[Purpose] We developed a prototype version of the Self-Assessment Burden Scale-Motor as a screening questionnaire for the need of care based on the evaluation of patients’ activities of daily living. The questionnaire is comprised of seven items, each of which is scored on a 7-point Likert scale. This study aimed to examine the psychometric properties of the questionnaire using Rasch analysis. [Participants and Methods] A total of 200 individuals completed the questionnaire. Rasch analysis to investigate the rating scale structure and examine the structural validity and reliability of the scale. The unidimensionality of the items was examined using the mean square infit values and principal component analysis of residuals. The separation reliability of the scale was also examined. [Results] The rating scale structure can be improved by collapsing several categories (from seven categories to four categories). Unidimensionality was found for seven items. The separation reliability was acceptable for item calibrations and persons. [Conclusion] Inclusion of seven items with a 4-category rating scale was appropriate for the Self-Assessment Burden Scale-Motor questionnaire. Future studies should examine the intra-rater reliability and the criterion-related validity in more depth and develop a new scale to evaluate cognitive function.
[Purpose] The present study examined the effects of a 12-week intervention combined with behavior modification techniques to improve the lifestyle and biochemical indicators, of high-risk metabolic syndrome patients. [Participants and Methods] The 21 participants (10 participants in the intervention group and 11 participants in the control group) were provided with information about metabolic syndrome. Participants in the intervention group were asked to set goals to improve their lifestyle (dietary and exercise) and their self-efficacy. The participants completed and submitted a weekly, self-monitoring sheet and were provided with feedback on their lifestyle. [Results] Following intervention, the values of body mass index and abdominal circumference were significantly lower for the intervention group as compared to the control group. There were no differences in the total physical activity level, total energy intake, or blood levels of lipids between the two groups. [Conclusion] According to Motivational Interviewing, to modify and continue behaviors, it is important for people to recognize “their significance” and have “confidence”. In the present study, information about metabolic syndrome was provided to enable the recognition of the importance of behaviors. Moreover, participants in the intervention group were required to set goals to increase their self-efficacy. We attribute the participants’ weight loss and decrease in abdominal circumference to this.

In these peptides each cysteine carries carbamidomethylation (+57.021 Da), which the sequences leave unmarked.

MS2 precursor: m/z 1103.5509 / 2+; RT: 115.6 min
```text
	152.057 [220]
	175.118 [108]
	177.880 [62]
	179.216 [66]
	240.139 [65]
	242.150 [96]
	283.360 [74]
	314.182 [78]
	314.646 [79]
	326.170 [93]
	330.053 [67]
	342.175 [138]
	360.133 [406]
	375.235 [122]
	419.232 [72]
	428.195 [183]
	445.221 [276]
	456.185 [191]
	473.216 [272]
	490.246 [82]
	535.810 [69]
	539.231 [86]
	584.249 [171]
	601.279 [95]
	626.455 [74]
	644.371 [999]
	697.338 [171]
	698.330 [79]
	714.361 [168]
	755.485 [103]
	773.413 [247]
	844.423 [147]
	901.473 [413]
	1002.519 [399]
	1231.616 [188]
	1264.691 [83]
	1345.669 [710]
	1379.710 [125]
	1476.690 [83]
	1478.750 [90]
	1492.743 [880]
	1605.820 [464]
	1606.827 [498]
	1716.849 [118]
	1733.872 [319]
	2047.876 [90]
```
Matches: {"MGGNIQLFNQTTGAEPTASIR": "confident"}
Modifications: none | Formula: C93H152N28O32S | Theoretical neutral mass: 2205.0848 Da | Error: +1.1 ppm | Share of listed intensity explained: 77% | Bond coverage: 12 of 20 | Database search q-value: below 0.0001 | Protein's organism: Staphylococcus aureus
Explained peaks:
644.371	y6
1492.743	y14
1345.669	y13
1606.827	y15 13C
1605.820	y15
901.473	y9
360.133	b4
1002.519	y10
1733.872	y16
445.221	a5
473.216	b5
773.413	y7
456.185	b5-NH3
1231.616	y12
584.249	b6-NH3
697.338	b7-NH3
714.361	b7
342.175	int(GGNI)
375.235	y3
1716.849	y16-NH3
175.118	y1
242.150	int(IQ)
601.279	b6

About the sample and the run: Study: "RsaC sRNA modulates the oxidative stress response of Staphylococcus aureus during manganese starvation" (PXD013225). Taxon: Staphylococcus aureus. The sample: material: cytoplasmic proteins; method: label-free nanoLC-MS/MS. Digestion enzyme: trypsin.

[Purpose] The purpose of this study was to investigate sports-related injuries among judokas in Mongolia which is classified in the lower-middle income country. This study may help prevent future sports-related injuries. [Participants and Methods] We studied 75 judokas affiliated to the judo club in Ulaanbaatar, Mongolia. The questionnaire survey included questions regarding current and past judo-related injuries. [Results] Out of 75 judokas, 39% judokas had current judo-related injuries, and 25% judokas had past injuries. The injuries were most commonly located in the shoulder/clavicular, followed by that in the ankle and knee. The most frequent injury was a sprain/ligament injury, followed by a fracture and a dislocation. Seventy-three percent of current injuries and 88% of the past injuries received medical attention. Self-management was carried out for 35% of the injuries. The time lost from judo matches and training was 0–1,095 days for current injuries and 0–545 days for past injuries. [Conclusion] In this study, the injury rate for judokas was higher than that reported in previous studies. In addition, numerous severe injuries were noted. It is observed that, despite medical attention and self-management, the recovery periods are prolonged. Additionally, we believe that the judokas are unable to return to competition without problems.